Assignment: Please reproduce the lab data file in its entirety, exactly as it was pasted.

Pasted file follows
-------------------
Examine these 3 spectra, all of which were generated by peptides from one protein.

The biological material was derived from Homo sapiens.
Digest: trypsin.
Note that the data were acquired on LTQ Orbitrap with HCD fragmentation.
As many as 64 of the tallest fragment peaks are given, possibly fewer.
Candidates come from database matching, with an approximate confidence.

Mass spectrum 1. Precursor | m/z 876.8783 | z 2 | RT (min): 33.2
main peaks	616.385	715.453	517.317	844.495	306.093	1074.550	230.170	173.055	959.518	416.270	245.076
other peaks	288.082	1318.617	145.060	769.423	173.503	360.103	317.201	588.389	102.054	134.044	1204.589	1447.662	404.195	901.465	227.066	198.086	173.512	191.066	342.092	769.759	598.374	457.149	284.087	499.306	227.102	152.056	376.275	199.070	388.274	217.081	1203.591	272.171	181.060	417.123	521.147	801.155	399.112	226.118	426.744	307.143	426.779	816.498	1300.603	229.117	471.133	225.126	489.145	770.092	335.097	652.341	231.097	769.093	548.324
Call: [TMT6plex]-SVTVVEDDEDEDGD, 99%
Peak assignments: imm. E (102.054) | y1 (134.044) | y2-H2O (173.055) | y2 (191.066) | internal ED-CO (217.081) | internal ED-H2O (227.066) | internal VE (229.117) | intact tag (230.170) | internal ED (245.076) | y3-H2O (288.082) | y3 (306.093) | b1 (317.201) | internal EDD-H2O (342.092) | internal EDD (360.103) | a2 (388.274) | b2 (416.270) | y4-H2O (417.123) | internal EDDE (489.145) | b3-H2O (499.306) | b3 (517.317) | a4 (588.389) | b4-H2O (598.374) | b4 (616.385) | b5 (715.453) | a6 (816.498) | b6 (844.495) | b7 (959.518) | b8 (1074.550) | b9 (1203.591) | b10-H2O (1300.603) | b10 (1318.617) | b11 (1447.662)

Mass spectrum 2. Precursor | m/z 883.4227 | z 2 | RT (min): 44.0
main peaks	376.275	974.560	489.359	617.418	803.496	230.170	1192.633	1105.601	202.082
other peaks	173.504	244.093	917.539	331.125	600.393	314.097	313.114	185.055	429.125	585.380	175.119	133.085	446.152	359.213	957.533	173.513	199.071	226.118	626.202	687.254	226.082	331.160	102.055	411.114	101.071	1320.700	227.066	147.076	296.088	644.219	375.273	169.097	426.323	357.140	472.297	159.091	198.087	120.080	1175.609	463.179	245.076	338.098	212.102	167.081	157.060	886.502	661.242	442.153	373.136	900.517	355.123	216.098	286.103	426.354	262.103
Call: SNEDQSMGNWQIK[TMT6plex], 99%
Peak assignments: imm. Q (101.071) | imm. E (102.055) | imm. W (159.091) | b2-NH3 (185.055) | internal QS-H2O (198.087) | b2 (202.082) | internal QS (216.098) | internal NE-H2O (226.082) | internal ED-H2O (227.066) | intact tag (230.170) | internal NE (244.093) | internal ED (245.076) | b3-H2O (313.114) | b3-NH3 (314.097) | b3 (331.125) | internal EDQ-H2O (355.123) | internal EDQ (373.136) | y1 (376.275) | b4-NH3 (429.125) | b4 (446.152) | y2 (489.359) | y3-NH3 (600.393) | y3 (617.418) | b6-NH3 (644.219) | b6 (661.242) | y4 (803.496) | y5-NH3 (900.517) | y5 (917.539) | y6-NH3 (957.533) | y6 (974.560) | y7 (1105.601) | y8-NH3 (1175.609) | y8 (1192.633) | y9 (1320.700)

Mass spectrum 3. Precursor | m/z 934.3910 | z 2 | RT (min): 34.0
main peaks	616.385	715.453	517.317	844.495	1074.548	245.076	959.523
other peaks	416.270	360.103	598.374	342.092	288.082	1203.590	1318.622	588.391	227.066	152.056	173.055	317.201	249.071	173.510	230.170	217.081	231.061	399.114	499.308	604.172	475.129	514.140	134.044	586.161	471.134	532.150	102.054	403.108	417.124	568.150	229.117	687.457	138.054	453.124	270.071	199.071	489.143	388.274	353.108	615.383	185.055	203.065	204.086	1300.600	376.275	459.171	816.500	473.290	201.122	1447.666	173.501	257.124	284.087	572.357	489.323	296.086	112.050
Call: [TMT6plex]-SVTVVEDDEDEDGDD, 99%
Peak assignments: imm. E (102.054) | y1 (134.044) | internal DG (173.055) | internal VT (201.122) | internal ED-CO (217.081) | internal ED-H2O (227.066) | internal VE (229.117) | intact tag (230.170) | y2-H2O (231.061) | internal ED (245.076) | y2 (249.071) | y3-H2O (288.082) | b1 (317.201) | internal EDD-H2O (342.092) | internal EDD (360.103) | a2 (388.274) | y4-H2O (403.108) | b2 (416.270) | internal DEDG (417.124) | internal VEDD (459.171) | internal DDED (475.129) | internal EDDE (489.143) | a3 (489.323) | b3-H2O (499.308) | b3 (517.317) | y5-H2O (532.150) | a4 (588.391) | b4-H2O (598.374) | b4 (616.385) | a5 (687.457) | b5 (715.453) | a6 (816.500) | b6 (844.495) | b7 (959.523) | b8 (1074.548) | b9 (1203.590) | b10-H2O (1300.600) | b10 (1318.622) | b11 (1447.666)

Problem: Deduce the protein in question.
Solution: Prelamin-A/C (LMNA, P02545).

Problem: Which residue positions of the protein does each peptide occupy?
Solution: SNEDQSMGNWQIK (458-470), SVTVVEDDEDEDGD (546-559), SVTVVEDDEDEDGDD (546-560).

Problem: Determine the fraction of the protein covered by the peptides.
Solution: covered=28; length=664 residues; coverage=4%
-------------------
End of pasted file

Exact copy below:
Examine these 3 spectra, all of which were generated by peptides from one protein.

The biological material was derived from Homo sapiens.
Digest: trypsin.
Note that the data were acquired on LTQ Orbitrap with HCD fragmentation.
As many as 64 of the tallest fragment peaks are given, possibly fewer.
Candidates come from database matching, with an approximate confidence.

Mass spectrum 1. Precursor | m/z 876.8783 | z 2 | RT (min): 33.2
main peaks	616.385	715.453	517.317	844.495	306.093	1074.550	230.170	173.055	959.518	416.270	245.076
other peaks	288.082	1318.617	145.060	769.423	173.503	360.103	317.201	588.389	102.054	134.044	1204.589	1447.662	404.195	901.465	227.066	198.086	173.512	191.066	342.092	769.759	598.374	457.149	284.087	499.306	227.102	152.056	376.275	199.070	388.274	217.081	1203.591	272.171	181.060	417.123	521.147	801.155	399.112	226.118	426.744	307.143	426.779	816.498	1300.603	229.117	471.133	225.126	489.145	770.092	335.097	652.341	231.097	769.093	548.324
Call: [TMT6plex]-SVTVVEDDEDEDGD, 99%
Peak assignments: imm. E (102.054) | y1 (134.044) | y2-H2O (173.055) | y2 (191.066) | internal ED-CO (217.081) | internal ED-H2O (227.066) | internal VE (229.117) | intact tag (230.170) | internal ED (245.076) | y3-H2O (288.082) | y3 (306.093) | b1 (317.201) | internal EDD-H2O (342.092) | internal EDD (360.103) | a2 (388.274) | b2 (416.270) | y4-H2O (417.123) | internal EDDE (489.145) | b3-H2O (499.306) | b3 (517.317) | a4 (588.389) | b4-H2O (598.374) | b4 (616.385) | b5 (715.453) | a6 (816.498) | b6 (844.495) | b7 (959.518) | b8 (1074.550) | b9 (1203.591) | b10-H2O (1300.603) | b10 (1318.617) | b11 (1447.662)

Mass spectrum 2. Precursor | m/z 883.4227 | z 2 | RT (min): 44.0
main peaks	376.275	974.560	489.359	617.418	803.496	230.170	1192.633	1105.601	202.082
other peaks	173.504	244.093	917.539	331.125	600.393	314.097	313.114	185.055	429.125	585.380	175.119	133.085	446.152	359.213	957.533	173.513	199.071	226.118	626.202	687.254	226.082	331.160	102.055	411.114	101.071	1320.700	227.066	147.076	296.088	644.219	375.273	169.097	426.323	357.140	472.297	159.091	198.087	120.080	1175.609	463.179	245.076	338.098	212.102	167.081	157.060	886.502	661.242	442.153	373.136	900.517	355.123	216.098	286.103	426.354	262.103
Call: SNEDQSMGNWQIK[TMT6plex], 99%
Peak assignments: imm. Q (101.071) | imm. E (102.055) | imm. W (159.091) | b2-NH3 (185.055) | internal QS-H2O (198.087) | b2 (202.082) | internal QS (216.098) | internal NE-H2O (226.082) | internal ED-H2O (227.066) | intact tag (230.170) | internal NE (244.093) | internal ED (245.076) | b3-H2O (313.114) | b3-NH3 (314.097) | b3 (331.125) | internal EDQ-H2O (355.123) | internal EDQ (373.136) | y1 (376.275) | b4-NH3 (429.125) | b4 (446.152) | y2 (489.359) | y3-NH3 (600.393) | y3 (617.418) | b6-NH3 (644.219) | b6 (661.242) | y4 (803.496) | y5-NH3 (900.517) | y5 (917.539) | y6-NH3 (957.533) | y6 (974.560) | y7 (1105.601) | y8-NH3 (1175.609) | y8 (1192.633) | y9 (1320.700)

Mass spectrum 3. Precursor | m/z 934.3910 | z 2 | RT (min): 34.0
main peaks	616.385	715.453	517.317	844.495	1074.548	245.076	959.523
other peaks	416.270	360.103	598.374	342.092	288.082	1203.590	1318.622	588.391	227.066	152.056	173.055	317.201	249.071	173.510	230.170	217.081	231.061	399.114	499.308	604.172	475.129	514.140	134.044	586.161	471.134	532.150	102.054	403.108	417.124	568.150	229.117	687.457	138.054	453.124	270.071	199.071	489.143	388.274	353.108	615.383	185.055	203.065	204.086	1300.600	376.275	459.171	816.500	473.290	201.122	1447.666	173.501	257.124	284.087	572.357	489.323	296.086	112.050
Call: [TMT6plex]-SVTVVEDDEDEDGDD, 99%
Peak assignments: imm. E (102.054) | y1 (134.044) | internal DG (173.055) | internal VT (201.122) | internal ED-CO (217.081) | internal ED-H2O (227.066) | internal VE (229.117) | intact tag (230.170) | y2-H2O (231.061) | internal ED (245.076) | y2 (249.071) | y3-H2O (288.082) | b1 (317.201) | internal EDD-H2O (342.092) | internal EDD (360.103) | a2 (388.274) | y4-H2O (403.108) | b2 (416.270) | internal DEDG (417.124) | internal VEDD (459.171) | internal DDED (475.129) | internal EDDE (489.143) | a3 (489.323) | b3-H2O (499.308) | b3 (517.317) | y5-H2O (532.150) | a4 (588.391) | b4-H2O (598.374) | b4 (616.385) | a5 (687.457) | b5 (715.453) | a6 (816.500) | b6 (844.495) | b7 (959.523) | b8 (1074.548) | b9 (1203.590) | b10-H2O (1300.600) | b10 (1318.622) | b11 (1447.666)

Problem: Deduce the protein in question.
Solution: Prelamin-A/C (LMNA, P02545).

Problem: Which residue positions of the protein does each peptide occupy?
Solution: SNEDQSMGNWQIK (458-470), SVTVVEDDEDEDGD (546-559), SVTVVEDDEDEDGDD (546-560).

Problem: Determine the fraction of the protein covered by the peptides.
Solution: covered=28; length=664 residues; coverage=4%